Drama for Learning: a changing movement across Europe

Image: Patrice Baldwin / Istanbul Drama

International drama, theatre and education expert, Patrice Baldwin, reports on the interest of European educators to incorporate drama strategies as part of their pedagogy.

I have been privileged to work with drama teachers, theatre educators and actors in in Poland, Austria, Iceland, France, Sweden, Finland, Norway, Serbia, Greece, Austria, Germany and beyond for more than a decade. The national policy approaches often differ but what is common is the enthusiasm of teachers to embrace new approaches to building creative learning processes and the professional partnership working it can inspire.

Some countries classify Drama as solely Theatre. Others use Drama as pedagogy in schools. Iceland has placed Drama in its national curriculum, whilst England slimmed down Drama in its new curriculum (2014). In Germany, curriculum drama provision varies from state to state but the states come together for the annual Schultheater Festival. The growing Scandinavian interest is evident at the annual Drama Boreale conference and the Swedish Arts Council invited me to speak at the European Capital of Culture 2014 Conference in Umeå.

In Turkey I have worked in Ankara, Sanliurfa, Eskişehir, Adana, Trabzon and recently Istanbul through the professional organisation, Cagdas Drama. I have led workshops at Istanbul Art Academy for Istanbul Drama, where I was delighted to learn that Drama is now statutory for schools in Istanbul. To support this, Turkey has established an impressive national Drama qualifications scheme for serving teachers. The next International Drama, Theatre and Education Association (IDEA) World Congress is also due to be held in Turkey in 2017.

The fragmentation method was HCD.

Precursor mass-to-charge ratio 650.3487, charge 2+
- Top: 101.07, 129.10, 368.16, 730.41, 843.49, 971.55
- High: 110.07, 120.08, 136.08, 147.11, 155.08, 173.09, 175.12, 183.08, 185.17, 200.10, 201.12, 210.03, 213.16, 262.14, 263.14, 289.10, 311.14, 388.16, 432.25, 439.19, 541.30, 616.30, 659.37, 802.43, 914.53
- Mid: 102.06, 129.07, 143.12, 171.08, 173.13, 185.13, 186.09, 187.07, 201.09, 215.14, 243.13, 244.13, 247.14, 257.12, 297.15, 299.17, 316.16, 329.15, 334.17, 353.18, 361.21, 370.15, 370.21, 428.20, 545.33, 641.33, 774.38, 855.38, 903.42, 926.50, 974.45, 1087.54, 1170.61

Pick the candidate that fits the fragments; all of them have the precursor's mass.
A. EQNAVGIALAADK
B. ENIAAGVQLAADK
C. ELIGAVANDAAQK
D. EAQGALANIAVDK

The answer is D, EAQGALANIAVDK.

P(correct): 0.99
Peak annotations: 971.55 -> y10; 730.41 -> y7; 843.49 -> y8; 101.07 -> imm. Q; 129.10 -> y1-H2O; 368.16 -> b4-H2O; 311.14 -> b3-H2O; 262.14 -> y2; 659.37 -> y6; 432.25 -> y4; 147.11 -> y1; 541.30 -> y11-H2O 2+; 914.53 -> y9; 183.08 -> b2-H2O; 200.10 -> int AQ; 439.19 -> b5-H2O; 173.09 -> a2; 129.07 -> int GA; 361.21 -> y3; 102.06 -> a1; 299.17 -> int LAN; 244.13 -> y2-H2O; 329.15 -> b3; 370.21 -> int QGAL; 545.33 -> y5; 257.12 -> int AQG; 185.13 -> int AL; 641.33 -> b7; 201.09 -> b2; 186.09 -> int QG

FLISS (the Icelandic Drama Educators Association) took part for 2 years in the ‘Drama for Learning and Creativity’ (D4LC) project that I set up for National Drama in England which was then directed and disseminated internationally through UNESCO Arts Education and IDEA Conferences. D4LC involves training and supporting primary and secondary teachers (whether drama experienced or not) to become better at working alongside children and young people in imagined worlds that they create together for learning purposes. A special feature is that school leaders, teachers, local authority advisers, universities and local drama specialists work together in partnerships.

The new ‘Drama for Thought, Talk and Writing’ (DTTW) initiative, involves training groups of teachers in using Drama Strategies to support teaching additional languages. This developed from work I did in a Polish language school and more recently in Uruguay and Argentina. Hopefully it will gain interest across Europe, particularly at this time of migration, finding another way to respond to teaching and learning needs.

Patrice Baldwin was Chair of National Drama (UK) for 12 years and President of the International Drama, Theatre and Education Association (IDEA) from 2010 – 2013. IDEA has a regional group called IDEA Europe. It is a supportive forum for sharing different practices, ideas and partnership possibilities for drama in education.